Technology

After a hundred departures, what direction for the new management of FreeNow France?

Change at the head of FreeNow (ex-Kapten, ex-Chauffeur Privé). The VTC service, which belongs to the mobility joint venture of Daimler and BMW, appointed Dimitri Tsygalnitzky on Tuesday April 6, 2021 to head its activities for France.

A hundred departures for FreeNow France
The man takes the reins of a French division which has suffered a large number of departures and layoffs following the integration of Kapten into FreeNow. Product development no longer takes place in Paris but in the tech hubs of Hamburg, Berlin and Barcelona. About a hundred “technical profiles” have either left the company or joined the Barcelona hub. The Parisian workforce is no longer reduced to a hundred employees.

Review of the past year, FreeNow’s strategic ambitions and status of drivers, Dimitri Tsygalnitzky provides an update with L’Usine Digitale. Previously in charge of FreeNow’s BtoB activities for Eastern Europe, he is aware of the challenges inherent in the VTC sector and the place of the company on the European market.

End of the price war?
After a record year 2019 due to the demonstrations of the yellow vests and the transport strike, FreeNow recorded a drop of around 40% in races over the year 2020. But Dimitri Tsygalnitzky assures that his appointment is made “in the context of resumption of activity”. Proof of this is: if the activity dries up after each announcement of containment or curfew, a quiver of demand is felt a few weeks later.

The goal for the end of 2021 is to “return to the level of 2019 in number of races”, says Dimitri Tsygalnitzky. In terms of users, the goal is to double the base number to have enough demand, even if these users are not active every month. Of its 3 million users in France, FreeNow has identified 30% of assets since the start of the year. On the turnover side, the goal is to “return to 2019 levels but in a healthier way”, specifies Dimitri Tsygalnitzky, for example by limiting marketing offers aimed at attracting customers at the cost of promotional offers.

Is the price war over? The new DG France assures us that it is time for “more reasoned growth” has arrived and the hypercotor at the lowest prices is coming to an end. The trend is towards consolidation in the mobility sector and more particularly on the French and Parisian markets (such as SnapCar with Le Cab). “What will differentiate the platform from another is the quality of the service, he wants to believe. The more a driver is engaged with a platform, the better the quality of the service “.

What status and advantages for drivers?
Proximity to drivers, but also passengers, is moreover one of the five strategic pillars put forward by FreeNow for its development. “We must guarantee fair remuneration to drivers”, assures Dimitri Tsygalnitzky. First claim according to him of these little hands essential to the operation of VTC platforms. The drivers’ income depends mainly on the level of the commission (FreeNow takes 20%) and the calculation of the price of the trip which is indexed to supply and demand.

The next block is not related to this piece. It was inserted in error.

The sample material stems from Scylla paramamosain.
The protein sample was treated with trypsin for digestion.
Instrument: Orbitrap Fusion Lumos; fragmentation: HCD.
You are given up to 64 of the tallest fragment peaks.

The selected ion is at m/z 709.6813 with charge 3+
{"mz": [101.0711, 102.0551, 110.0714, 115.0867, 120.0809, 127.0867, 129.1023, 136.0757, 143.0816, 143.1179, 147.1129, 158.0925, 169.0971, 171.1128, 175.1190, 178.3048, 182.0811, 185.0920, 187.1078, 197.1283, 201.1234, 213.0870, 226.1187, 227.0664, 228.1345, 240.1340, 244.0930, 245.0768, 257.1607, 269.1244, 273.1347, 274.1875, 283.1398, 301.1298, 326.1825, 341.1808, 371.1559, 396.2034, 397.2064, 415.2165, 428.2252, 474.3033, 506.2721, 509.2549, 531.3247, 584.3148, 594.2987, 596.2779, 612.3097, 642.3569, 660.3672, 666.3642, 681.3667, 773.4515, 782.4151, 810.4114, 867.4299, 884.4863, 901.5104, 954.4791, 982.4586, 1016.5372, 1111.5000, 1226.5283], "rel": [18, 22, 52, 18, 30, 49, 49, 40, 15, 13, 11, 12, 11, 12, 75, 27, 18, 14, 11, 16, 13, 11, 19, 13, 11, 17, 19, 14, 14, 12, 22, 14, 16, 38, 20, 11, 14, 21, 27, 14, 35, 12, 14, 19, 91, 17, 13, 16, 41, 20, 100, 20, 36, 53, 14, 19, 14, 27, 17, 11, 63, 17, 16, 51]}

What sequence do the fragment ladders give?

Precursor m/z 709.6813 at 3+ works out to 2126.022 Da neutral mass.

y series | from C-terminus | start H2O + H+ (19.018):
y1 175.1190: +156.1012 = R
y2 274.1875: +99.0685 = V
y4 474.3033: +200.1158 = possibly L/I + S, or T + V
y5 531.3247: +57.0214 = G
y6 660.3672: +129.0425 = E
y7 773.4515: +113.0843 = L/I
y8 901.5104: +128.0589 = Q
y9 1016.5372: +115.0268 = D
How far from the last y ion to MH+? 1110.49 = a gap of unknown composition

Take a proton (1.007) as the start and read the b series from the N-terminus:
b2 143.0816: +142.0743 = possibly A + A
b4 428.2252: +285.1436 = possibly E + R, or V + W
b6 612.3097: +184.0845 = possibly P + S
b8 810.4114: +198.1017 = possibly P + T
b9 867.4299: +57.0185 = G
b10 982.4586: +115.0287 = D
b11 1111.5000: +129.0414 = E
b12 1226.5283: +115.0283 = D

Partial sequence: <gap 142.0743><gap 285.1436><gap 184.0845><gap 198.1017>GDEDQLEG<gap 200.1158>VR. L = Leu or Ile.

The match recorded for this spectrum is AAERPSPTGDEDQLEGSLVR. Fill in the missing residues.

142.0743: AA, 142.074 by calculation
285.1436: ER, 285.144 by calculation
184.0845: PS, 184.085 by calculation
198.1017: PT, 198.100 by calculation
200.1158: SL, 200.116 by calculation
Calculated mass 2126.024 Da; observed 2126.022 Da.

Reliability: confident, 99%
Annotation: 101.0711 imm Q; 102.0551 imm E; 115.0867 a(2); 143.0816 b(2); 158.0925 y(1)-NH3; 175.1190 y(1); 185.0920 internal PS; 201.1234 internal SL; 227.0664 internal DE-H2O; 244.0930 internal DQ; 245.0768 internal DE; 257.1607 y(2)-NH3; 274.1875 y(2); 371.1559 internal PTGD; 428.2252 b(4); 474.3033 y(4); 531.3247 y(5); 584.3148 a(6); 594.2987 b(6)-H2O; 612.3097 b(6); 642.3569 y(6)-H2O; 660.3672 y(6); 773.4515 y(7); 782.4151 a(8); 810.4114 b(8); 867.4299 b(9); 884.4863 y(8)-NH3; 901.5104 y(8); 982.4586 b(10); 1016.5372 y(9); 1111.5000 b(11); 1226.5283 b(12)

FreeNow is also watching closely the announcements about this much-maligned self-employed status. Recently Uber reclassified the drivers working on its platform as ‘workers’ in the United Kingdom. But, Dimitri Tsygalnitzky defends himself by ensuring that in this country, FreeNow has set a commission at 15%, lower than that of Uber which is 25% and therefore compensates with profits. And ensure that the first concern of drivers is their salary, and not the social benefits (and constraints) inherent in the status of employee. However, changes seem inevitable. French justice has repeatedly reclassified as an employment contract the relationship between a self-employed person and a digital platform. Subject on which the European Union is currently working.

Multimodal, territorial network and environment
VTC, taxis, soft mobility, public transport: to attract more customers, FreeNow wants become a benchmark multimodal platform. This will mainly involve the conclusion of partnerships, such as the one with the self-service electric scooters service Tier Mobility. On the public transport side, “FreeNow exchanges with RATP”, reports Dimitri Tsygalnitzky, and hopes to integrate the Parisian public transport network into its application by the end of the year.

At the same time, FreeNow wants strengthen its territorial network in France. This third strategic pillar involves the opening of several cities including Lille and Bordeaux by the end of the year. The latter was to see the application land in December on its territory, but the Covid-19 has shaken up its plans.

The fourth and fifth pillars are environmental issues and strengthening of B2B activities. To attract more businesses, FreeNow relies on tailor-made solutions, ordering for others and the provision of reliable, safe and responsible drivers. On the environmental side, FreeNow wants to achieve zero carbon by 2030. An ambition that involves an increase in the electric vehicle fleet and work on the dispatch algorithm to reduce the distance of drivers who accept the races. Initiatives aimed at attracting customers concerned about these environmental issues. The final objective is to position itself as Uber’s first competitor in France.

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